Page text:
ALP in court to Challenge section 24 of the HIV Act


This matter came up for hearing before Hon. Justice Musinga on the 15th February 2011.

The Government of Kenya, through the Minister of State for Special Programmes in Legal Notice no. 80 published on 5th November 2010 stated that the commencement date for the operationalisation of section 24 of the HIV and AIDS Prevention and Control Act would be the 1st December 2010.

ALP is challenging the legality and constitutionality of the provisions of section 24 of the HIV and AIDS Prevention and Control Act which provides that,

“…a person who is and is aware of being infected with HIV or is carrying and is aware of carrying the HIV virus shall-
(a) take all reasonable measures and precautions to prevent the transmission of HIV to others; and
(b) inform, in advance, any sexual contact or person with whom needles are shared of that fact.
(2) A person who is and is aware of being infected with HIV or who is carrying and is aware of carrying HIV shall not, knowingly and recklessly, place another person at risk of becoming infected with HIV unless that other person knew that fact and voluntarily accepted the risk of being infected.

The issues raised by ALP included the following:
• Section 24 of the Act discriminates against people living with HIV, women and members of vulnerable groups.
• The term “sexual contact” is not defined, is not a term of art and therefore does not provide sufficient guidance to the individual on how to determine what conduct would be legal (it is not used elsewhere and does not have any known definition. Vague laws are unconstitutional often in their own right (as they violate the right to due process and a fair trial) but will also consititute an unlawful violation of a protected right that they may interfere with.
• It was pointed out that under the Kenya national indicator survey of 2007 the reasons advanced for not testing by most respondents in the survey was low perception and negative. Meaning that by imposing criminal sanction out of knowledge of one’s status, section 24 would lead low uptake of testing by most Kenyans, because it could potentially put one at the risk of criminal sanction.
• The last question would be whether the limitation (if the court considered it to comply with the principle of legality) is reasonably justifiable in a democratic society (the proportionality principle is found in Article 24 of the Constitution). The current standards from UNAIDS and WHO which are generally to the effect that only deliberate (and not reckless or negligent) transmission of HIV can be considered at all justifiable. Even with deliberate transmission one has to be careful as the consequences may include a disincentive to be tested, and the disproportionate impact on vulnerable groups. This is against the background that in the absence of any evidence that criminalization of transmission does in fact reduce the transmission of HIV (which is the only governmental aim under which this can be justified) etc.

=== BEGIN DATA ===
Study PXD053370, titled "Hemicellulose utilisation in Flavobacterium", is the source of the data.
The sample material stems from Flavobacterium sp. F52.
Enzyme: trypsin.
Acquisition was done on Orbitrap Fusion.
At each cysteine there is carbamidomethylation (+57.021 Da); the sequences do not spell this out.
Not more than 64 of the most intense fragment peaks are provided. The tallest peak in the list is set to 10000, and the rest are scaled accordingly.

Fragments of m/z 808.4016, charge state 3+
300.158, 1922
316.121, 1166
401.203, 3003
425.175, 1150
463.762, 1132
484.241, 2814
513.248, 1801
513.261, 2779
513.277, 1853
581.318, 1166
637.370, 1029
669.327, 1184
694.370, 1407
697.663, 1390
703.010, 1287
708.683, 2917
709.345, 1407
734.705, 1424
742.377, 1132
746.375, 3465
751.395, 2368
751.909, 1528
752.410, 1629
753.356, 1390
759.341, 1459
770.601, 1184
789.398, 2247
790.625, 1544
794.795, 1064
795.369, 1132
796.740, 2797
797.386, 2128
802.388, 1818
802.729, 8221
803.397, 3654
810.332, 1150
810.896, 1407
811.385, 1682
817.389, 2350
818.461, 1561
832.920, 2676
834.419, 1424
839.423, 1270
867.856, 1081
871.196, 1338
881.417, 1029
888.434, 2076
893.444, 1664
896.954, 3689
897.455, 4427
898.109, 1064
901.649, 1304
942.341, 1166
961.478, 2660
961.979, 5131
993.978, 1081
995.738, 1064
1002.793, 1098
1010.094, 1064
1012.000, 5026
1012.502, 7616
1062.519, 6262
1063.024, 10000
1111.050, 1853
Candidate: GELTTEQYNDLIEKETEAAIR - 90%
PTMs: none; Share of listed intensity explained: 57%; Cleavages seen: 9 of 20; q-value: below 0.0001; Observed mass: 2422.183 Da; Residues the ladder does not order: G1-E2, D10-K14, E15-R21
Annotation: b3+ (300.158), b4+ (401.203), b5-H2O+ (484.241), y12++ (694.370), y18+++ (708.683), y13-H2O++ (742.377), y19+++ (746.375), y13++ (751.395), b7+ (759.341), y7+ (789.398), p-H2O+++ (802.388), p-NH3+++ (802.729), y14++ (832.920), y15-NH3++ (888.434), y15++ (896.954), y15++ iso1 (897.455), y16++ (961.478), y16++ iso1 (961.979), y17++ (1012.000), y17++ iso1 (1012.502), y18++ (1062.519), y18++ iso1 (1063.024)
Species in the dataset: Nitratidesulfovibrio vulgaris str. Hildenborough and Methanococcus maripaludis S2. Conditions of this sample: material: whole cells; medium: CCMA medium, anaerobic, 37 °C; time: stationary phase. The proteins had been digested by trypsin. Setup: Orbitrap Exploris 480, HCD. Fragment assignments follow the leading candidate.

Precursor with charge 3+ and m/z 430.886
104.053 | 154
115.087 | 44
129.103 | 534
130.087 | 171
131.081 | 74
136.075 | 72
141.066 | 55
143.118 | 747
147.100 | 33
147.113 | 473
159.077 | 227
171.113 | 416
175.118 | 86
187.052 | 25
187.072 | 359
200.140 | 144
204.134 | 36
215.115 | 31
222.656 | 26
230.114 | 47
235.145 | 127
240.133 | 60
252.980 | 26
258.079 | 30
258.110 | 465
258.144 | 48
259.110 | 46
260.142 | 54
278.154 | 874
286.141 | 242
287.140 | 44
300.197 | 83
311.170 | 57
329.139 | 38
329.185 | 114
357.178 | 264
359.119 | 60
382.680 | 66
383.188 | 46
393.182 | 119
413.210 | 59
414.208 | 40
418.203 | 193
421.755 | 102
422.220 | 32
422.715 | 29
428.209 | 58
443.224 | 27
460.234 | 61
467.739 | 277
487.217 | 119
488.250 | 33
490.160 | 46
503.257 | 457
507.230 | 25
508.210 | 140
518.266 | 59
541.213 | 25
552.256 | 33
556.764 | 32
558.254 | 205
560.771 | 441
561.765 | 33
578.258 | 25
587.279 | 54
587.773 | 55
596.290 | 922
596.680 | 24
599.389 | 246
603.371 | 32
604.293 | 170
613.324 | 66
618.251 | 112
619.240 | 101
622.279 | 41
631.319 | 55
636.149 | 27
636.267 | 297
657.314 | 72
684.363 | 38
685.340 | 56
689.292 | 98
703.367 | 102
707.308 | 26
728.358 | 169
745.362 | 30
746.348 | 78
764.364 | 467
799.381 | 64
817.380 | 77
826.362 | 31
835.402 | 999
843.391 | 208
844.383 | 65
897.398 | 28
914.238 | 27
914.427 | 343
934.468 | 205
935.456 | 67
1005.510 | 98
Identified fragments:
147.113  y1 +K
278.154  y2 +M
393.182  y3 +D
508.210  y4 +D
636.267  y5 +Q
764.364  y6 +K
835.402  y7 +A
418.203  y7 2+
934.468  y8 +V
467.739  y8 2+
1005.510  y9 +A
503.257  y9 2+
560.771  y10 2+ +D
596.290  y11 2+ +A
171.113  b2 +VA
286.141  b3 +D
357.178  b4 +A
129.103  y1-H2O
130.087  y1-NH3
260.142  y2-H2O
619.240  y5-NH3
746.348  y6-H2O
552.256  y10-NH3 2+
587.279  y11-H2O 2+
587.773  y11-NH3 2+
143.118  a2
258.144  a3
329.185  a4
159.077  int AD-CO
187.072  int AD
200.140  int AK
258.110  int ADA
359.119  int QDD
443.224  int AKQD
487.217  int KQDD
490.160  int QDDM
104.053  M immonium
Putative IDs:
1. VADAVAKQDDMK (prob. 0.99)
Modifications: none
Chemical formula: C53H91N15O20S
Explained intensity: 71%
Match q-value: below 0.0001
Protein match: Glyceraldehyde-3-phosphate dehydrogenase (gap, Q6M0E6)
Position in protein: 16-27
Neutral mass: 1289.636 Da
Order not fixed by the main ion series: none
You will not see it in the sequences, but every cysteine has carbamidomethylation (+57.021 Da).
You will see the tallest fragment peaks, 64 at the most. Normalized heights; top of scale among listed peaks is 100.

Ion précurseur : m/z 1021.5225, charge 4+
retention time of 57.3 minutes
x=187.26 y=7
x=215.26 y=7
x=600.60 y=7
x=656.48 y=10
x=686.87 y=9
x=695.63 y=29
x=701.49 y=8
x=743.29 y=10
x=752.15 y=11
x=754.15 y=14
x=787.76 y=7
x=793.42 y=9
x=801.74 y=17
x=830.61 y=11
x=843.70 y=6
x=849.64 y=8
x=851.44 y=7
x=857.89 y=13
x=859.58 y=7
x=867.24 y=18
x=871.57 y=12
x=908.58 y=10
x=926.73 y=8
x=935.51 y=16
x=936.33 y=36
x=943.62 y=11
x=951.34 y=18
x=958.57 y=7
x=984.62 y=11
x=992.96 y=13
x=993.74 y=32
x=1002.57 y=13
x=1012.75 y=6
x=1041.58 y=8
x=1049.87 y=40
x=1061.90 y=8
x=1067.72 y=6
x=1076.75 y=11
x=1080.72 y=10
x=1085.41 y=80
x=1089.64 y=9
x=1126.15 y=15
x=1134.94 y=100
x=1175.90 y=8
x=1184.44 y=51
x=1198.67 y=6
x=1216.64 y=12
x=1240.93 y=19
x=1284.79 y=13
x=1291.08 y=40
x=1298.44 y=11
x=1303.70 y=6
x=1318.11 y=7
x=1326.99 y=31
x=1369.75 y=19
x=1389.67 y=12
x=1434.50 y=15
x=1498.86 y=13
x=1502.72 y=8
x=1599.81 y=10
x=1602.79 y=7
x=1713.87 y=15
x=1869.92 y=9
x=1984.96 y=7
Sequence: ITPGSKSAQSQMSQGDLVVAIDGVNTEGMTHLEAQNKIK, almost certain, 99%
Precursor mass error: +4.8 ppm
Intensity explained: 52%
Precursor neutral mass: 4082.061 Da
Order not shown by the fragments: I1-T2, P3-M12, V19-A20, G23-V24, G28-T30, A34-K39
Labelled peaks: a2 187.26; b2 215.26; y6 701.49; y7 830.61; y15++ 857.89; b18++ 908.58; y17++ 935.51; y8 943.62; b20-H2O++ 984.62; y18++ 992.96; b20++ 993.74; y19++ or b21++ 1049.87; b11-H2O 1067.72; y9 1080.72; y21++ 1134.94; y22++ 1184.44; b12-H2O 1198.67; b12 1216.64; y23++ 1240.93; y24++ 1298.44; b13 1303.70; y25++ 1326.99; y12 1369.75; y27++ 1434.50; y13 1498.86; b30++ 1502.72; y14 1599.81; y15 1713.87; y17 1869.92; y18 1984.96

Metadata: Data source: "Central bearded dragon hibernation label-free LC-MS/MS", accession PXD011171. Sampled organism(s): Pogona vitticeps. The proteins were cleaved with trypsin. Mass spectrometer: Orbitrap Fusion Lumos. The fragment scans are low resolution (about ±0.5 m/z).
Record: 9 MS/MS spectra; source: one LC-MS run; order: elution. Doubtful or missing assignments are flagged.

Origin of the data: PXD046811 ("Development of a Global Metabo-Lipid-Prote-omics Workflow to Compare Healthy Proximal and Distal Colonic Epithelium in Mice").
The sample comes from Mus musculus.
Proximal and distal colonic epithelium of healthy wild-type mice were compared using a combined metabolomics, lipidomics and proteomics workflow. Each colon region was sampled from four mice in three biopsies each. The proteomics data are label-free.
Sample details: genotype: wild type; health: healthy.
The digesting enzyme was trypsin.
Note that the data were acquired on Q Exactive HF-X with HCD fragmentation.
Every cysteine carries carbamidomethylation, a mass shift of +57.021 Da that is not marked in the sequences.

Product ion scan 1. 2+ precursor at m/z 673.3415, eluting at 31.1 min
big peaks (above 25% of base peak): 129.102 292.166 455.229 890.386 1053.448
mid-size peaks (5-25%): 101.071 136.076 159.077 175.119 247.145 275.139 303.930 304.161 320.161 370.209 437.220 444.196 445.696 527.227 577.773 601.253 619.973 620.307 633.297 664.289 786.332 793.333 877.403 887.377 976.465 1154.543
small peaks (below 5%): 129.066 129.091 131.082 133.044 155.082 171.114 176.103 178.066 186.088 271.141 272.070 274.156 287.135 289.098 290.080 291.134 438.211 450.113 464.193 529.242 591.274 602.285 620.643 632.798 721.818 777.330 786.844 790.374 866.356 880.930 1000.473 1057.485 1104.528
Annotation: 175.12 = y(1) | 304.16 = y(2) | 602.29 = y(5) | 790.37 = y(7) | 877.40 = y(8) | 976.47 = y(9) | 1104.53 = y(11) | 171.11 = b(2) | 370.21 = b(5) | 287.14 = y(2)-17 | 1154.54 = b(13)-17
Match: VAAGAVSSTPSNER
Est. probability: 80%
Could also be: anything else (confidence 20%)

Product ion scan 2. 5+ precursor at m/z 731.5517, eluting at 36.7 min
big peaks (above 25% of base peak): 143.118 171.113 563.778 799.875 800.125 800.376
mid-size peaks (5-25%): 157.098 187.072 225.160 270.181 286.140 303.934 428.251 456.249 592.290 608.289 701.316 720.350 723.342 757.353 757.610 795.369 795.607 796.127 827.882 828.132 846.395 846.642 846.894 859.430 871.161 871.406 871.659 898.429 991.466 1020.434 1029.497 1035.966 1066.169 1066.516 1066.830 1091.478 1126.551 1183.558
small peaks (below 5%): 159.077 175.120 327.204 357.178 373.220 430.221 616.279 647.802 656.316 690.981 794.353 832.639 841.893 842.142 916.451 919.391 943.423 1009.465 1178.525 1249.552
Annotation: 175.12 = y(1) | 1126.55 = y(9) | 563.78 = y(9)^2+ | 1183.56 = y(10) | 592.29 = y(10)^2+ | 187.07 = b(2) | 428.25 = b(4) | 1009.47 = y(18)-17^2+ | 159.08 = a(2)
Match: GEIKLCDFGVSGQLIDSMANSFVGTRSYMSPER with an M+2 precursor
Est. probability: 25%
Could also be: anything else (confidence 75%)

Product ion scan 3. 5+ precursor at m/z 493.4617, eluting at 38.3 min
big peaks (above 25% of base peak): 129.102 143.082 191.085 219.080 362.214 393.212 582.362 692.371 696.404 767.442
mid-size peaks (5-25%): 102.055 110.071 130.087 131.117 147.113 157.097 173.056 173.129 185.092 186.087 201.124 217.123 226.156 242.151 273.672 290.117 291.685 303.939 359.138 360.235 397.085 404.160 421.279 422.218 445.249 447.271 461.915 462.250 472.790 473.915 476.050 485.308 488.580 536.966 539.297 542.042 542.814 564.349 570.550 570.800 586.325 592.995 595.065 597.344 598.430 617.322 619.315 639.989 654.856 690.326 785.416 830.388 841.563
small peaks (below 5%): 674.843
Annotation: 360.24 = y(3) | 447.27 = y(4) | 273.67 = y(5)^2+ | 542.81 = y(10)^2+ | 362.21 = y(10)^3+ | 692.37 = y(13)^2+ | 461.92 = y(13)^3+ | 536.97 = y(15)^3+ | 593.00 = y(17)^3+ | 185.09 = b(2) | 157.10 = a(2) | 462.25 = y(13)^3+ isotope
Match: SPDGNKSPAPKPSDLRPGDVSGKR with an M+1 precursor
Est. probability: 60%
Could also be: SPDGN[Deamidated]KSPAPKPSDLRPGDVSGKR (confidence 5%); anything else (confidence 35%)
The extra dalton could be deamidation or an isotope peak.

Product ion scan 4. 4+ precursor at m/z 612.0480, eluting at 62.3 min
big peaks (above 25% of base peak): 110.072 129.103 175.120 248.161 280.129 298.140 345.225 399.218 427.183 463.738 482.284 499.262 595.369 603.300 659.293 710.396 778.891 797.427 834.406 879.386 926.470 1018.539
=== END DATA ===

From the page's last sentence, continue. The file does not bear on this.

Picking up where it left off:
• In light of the same argument, it was pointed out that the term “sexual contact” and “inform in advance” could lead to an absurdity as it would depend on each judge, juror, or policeman to interpret this terms as the said term does not have any known legal definition. As a result it would be almost impossible for an average person on the streets to interpret its meaning and could therefore lead to capricious and arbitrary interpretations.
• It was also contended that section 24 was unconstitutional as article 27 of the constitution states that one should not discriminate against any other person based on their health status.
• On concerns raised by the judge on the possibilities of letting go malicious people intending to infect, section 26 of the Sexual Offences Act could take care of such situations as it provided for criminalization of willful transmission of HIV or any life threatening sexually transmitted disease.
• ALP recognized that there may be exceptional circumstances in which criminal prosecution is appropriate, for example in cases of willful, intentional, HIV transmission; however, existing provisions in the Sexual Offences Act are sufficient to address such situations.

The Attorney General responded as follows:

• That the said act has good intentions which are to prevent transmission of malicious infection with the HIV virus.
• The act does not condemn PLHIV per se, but it seeks to limit people who are out to intentionally and maliciously infect others, and these persons are not acting in public interest.
• That section 24 is clear and ordinary language has been used there is no ambiguity and can be read and understood by every lay man the section is not unconstitutional.
• He further stated that the legislature has enacted similar provisions for protection of the society under the public health act.
• In a balance of convenience it’s out to tilt in favour of the larger society. It’s in public interest that the orders granted should not be granted.
• On a balance of probability public interest overrides the interest of a section of the society staying the law at this point would raise the issues of separation of powers.
The ruling of this case shall be on the 29 March 2011.

See the following links:
Lobby questions law on Aids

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